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Purification of the Soul in Islamic Tradition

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Islamic tradition offers systematic approaches to spiritual cultivation, particularly through Tazkiyat al-Nafs (purification of the self) and Tasawwuf. Spiritual development in Islam requires purifying the heart by eliminating spiritual diseases (amrāḍ al-qulūb) such as:

• Ujub (Self-conceit)
• Kibr (Arrogance)
• Riyā’ (Ostentation in worship)
• Hasad (Jealousy)
• Sū’ al-Ẓānn (Bad preconceptions)
• Ghadab (Anger)
• Bukhl (Stinginess)
• Hubb al-Jāh (Love for power and fame)

These hidden diseases manifest as sins only when they translate into actions or words. Eliminating them is a lifelong struggle against the nafs (self), as the Quran states: “For indeed the soul is ever inclined to evil, except those shown mercy by my Lord” (Surah Yūsuf, 12:53).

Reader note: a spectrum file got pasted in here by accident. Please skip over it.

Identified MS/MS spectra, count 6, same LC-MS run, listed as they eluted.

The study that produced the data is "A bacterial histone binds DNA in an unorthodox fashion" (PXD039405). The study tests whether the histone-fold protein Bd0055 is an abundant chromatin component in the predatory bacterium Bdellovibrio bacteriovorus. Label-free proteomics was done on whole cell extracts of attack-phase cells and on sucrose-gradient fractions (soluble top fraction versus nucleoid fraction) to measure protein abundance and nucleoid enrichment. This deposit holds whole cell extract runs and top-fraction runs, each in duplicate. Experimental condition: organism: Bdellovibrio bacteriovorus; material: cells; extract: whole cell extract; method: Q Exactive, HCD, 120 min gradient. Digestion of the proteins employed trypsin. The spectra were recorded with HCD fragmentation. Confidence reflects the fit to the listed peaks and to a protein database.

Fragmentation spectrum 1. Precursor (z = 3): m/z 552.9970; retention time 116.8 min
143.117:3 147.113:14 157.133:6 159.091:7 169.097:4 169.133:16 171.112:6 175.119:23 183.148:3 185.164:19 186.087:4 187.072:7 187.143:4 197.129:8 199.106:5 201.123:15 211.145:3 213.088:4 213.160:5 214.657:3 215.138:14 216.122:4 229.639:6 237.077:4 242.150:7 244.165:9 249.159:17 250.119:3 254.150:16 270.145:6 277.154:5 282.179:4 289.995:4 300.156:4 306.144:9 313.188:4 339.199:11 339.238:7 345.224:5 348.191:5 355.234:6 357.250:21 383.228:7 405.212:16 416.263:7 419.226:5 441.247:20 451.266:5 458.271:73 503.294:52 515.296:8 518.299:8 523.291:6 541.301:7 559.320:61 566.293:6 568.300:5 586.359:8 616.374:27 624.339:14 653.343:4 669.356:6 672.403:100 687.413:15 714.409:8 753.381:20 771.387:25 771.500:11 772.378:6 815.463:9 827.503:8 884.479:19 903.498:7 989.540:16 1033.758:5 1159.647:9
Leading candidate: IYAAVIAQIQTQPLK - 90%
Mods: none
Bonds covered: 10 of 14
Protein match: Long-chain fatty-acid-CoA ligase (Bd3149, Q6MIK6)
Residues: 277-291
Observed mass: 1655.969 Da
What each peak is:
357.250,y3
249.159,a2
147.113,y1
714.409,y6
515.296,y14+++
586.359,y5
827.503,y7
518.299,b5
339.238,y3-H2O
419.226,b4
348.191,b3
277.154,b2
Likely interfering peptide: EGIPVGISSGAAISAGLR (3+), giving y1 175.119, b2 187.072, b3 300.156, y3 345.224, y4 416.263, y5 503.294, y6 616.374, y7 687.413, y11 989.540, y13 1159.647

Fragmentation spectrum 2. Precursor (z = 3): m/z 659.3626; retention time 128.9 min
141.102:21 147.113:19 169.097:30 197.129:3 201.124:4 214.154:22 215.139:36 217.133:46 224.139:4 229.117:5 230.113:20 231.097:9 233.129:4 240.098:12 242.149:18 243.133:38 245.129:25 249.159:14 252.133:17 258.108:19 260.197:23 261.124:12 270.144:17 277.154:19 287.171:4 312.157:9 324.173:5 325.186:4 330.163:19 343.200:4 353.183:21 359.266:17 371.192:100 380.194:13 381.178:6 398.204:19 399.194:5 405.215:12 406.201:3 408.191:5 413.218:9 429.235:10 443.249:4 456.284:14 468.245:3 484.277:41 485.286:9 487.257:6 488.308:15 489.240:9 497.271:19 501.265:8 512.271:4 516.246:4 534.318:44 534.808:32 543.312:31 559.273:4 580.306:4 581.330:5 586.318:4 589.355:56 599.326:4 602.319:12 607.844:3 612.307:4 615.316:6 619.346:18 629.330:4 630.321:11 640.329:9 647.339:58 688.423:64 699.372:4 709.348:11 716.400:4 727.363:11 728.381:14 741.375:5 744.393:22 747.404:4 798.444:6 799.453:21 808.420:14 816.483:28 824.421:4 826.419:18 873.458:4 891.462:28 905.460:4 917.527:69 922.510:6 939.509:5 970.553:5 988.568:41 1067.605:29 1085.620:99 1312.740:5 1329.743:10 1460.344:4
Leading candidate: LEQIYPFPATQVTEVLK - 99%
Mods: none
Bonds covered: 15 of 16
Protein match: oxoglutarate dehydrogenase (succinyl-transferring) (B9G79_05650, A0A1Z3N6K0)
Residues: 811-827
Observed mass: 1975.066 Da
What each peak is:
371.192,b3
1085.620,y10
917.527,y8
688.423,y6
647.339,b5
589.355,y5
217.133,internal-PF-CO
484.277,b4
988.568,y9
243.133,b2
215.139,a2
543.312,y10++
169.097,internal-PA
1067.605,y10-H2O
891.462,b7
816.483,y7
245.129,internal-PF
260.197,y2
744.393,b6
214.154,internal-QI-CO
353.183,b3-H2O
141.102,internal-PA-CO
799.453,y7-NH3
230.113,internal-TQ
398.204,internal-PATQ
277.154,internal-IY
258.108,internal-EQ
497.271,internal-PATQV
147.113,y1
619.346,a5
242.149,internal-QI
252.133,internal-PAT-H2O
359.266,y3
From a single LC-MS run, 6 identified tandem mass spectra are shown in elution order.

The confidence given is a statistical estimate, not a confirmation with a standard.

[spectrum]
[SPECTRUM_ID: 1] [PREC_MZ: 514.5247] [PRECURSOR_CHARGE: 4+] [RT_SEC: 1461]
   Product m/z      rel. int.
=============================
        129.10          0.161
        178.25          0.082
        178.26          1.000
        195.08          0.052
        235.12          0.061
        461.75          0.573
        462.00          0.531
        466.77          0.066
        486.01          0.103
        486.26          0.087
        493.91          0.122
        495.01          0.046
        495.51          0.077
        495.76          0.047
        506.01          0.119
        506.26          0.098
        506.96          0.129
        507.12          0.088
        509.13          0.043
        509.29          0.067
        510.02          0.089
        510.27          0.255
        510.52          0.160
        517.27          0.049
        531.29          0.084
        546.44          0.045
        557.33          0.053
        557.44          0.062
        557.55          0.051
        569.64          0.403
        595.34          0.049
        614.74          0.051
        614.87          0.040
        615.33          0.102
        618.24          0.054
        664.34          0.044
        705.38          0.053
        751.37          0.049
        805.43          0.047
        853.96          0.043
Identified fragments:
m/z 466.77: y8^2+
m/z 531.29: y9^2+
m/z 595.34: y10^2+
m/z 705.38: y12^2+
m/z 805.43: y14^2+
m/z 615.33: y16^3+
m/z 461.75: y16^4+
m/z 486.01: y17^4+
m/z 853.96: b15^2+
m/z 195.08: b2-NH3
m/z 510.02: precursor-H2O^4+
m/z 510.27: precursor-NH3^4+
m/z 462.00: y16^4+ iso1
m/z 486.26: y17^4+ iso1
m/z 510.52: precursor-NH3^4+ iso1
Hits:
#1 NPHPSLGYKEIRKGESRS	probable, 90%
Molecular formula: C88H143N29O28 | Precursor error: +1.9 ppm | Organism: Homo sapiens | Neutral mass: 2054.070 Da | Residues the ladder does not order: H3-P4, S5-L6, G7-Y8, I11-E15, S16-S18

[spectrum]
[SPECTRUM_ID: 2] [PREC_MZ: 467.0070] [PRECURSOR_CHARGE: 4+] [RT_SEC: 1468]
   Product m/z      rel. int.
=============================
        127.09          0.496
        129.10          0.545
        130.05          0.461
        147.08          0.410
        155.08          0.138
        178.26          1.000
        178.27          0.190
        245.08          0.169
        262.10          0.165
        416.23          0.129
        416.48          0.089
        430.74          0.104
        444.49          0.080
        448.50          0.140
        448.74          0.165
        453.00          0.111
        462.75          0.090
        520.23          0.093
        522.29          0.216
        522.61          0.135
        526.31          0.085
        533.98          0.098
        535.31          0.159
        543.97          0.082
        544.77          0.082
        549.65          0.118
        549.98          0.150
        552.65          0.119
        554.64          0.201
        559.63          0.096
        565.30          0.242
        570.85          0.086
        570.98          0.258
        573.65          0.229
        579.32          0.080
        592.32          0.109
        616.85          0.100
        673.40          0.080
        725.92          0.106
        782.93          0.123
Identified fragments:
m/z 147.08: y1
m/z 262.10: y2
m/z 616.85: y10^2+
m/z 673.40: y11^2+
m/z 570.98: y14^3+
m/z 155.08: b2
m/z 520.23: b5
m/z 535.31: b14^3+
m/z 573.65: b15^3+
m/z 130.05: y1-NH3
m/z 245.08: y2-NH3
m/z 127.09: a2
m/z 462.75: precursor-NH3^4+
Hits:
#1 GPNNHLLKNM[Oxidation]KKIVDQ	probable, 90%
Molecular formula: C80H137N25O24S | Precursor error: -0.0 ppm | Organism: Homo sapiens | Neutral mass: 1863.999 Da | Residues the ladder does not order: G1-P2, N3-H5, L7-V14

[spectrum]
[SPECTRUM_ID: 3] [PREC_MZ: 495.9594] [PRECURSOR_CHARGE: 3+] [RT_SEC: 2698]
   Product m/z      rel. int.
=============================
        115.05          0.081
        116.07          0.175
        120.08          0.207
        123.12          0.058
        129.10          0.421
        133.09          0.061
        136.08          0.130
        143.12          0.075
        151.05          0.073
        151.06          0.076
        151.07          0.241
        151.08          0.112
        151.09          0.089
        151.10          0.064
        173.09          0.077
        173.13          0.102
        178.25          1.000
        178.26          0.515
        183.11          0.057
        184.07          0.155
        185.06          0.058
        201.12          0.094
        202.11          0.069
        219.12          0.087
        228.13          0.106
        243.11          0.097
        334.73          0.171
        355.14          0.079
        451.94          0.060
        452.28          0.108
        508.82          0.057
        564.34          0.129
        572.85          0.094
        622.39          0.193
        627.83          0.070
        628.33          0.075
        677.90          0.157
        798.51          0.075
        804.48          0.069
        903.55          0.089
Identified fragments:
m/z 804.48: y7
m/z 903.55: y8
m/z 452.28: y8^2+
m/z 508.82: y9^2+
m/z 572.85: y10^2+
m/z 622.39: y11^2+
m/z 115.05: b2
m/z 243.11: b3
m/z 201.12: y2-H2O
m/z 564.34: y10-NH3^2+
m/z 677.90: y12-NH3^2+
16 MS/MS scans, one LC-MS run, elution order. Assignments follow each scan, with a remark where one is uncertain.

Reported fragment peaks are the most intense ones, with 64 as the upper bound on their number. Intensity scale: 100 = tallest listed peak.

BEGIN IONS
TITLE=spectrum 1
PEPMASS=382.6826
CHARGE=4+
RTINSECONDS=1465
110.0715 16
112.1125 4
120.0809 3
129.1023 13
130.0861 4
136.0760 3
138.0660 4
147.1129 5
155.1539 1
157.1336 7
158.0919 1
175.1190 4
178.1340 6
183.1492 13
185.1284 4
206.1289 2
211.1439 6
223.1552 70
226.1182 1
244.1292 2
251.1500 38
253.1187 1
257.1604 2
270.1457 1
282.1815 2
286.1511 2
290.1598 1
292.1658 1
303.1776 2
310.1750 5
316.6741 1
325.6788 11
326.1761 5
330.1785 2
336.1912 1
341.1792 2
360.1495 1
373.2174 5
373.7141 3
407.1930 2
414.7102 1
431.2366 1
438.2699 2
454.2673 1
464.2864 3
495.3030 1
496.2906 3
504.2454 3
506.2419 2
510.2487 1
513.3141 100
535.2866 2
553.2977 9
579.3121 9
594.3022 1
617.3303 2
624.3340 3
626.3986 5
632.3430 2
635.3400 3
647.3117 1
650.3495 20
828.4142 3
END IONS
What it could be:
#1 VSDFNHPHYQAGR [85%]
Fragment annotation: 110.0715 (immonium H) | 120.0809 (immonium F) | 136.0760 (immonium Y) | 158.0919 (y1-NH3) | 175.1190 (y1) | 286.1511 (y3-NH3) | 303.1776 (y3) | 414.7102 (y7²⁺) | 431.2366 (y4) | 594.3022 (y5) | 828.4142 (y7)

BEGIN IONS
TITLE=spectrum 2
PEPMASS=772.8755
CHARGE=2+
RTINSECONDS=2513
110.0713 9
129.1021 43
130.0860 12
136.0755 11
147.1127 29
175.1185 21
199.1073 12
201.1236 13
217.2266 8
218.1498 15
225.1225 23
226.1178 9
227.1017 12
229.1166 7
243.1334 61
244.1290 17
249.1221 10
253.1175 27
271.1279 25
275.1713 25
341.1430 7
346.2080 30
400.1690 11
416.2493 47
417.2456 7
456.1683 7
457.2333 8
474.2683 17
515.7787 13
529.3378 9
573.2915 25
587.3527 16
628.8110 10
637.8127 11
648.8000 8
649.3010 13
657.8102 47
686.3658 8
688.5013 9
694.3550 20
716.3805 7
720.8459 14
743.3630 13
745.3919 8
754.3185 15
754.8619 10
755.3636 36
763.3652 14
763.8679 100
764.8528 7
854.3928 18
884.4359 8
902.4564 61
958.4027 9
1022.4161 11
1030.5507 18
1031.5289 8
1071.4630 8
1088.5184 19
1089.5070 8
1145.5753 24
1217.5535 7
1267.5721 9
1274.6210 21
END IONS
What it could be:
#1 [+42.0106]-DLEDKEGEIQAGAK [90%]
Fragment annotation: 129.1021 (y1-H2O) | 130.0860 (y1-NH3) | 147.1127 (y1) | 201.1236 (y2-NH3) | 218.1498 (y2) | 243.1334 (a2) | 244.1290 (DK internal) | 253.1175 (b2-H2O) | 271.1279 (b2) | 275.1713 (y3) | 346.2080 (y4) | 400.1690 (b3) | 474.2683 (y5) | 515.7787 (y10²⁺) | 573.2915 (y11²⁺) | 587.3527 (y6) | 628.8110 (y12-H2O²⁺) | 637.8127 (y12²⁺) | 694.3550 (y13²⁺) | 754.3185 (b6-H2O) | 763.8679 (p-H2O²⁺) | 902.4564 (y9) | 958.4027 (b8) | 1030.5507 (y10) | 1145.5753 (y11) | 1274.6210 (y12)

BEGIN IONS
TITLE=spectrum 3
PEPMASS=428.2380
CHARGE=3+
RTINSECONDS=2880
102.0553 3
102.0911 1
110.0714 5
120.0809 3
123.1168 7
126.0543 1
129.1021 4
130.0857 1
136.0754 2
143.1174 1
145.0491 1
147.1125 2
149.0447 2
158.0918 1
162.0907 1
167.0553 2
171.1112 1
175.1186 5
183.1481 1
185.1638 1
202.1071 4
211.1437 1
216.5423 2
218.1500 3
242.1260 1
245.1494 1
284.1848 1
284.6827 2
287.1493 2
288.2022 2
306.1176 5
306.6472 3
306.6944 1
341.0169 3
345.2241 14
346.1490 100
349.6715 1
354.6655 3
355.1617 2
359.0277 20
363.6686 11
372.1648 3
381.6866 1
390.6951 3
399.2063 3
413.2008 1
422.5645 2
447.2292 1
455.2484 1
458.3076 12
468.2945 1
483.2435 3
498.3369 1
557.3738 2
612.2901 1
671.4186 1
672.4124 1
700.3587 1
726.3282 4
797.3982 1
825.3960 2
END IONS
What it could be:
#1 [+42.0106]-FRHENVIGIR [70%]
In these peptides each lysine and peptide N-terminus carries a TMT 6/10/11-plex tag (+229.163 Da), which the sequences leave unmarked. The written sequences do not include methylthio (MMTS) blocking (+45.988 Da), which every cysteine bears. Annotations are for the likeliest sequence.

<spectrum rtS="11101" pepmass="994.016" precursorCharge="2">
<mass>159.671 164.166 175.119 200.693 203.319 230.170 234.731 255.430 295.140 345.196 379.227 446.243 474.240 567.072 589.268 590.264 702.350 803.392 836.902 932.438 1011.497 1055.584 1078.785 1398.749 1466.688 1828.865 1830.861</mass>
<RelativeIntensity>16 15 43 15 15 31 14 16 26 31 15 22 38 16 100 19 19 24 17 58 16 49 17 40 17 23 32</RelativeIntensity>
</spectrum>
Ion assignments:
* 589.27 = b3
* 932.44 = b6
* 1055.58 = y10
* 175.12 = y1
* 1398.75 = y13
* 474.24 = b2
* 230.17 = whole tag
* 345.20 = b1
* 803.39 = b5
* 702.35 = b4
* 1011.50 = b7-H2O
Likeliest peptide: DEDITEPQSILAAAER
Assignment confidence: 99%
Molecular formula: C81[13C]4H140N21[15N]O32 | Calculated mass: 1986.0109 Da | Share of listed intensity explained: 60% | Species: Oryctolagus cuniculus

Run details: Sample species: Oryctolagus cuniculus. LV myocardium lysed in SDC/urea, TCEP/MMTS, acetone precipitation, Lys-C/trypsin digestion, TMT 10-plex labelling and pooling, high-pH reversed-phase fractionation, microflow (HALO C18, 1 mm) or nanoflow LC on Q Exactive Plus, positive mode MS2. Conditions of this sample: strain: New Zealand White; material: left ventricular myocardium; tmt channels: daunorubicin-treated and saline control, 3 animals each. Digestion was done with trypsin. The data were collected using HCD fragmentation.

Spiritual diseases can significantly hinder one’s spiritual growth. Performing religious rituals abundantly does not guarantee overcoming these heart illnesses. Without efforts to eliminate them, the consequences can be severe.

A hadith from Imam Al-Bukhārī’s al-Adab al-Mufrad, narrated by Abu Hurairah, highlights this:

“The Prophet was asked, ‘O Messenger of Allah! A certain woman prays in the night, fasts in the day, acts and gives ṣadaqah (donations), but hurts her neighbors with her tongue (words).’ The Messenger of Allah said, ‘There is no good in her. She is one of the people of the Fire.’ They said, ‘Another woman prays the prescribed prayers and gives bits of curd as ṣadaqah and does not hurt anyone.’ The Messenger of Allah said, ‘She is one of the people of the Garden.’” (Al-Adab Al-Mufrad)

This hadith underscores the danger of negative traits nullifying or reducing the rewards for our good deeds. In “Ihyā’ al-‘Ulūm al-Dīn” (The Revival of Religious Sciences), Imam al-Ghazālī provides both theoretical and practical solutions for addressing these diseases of the heart.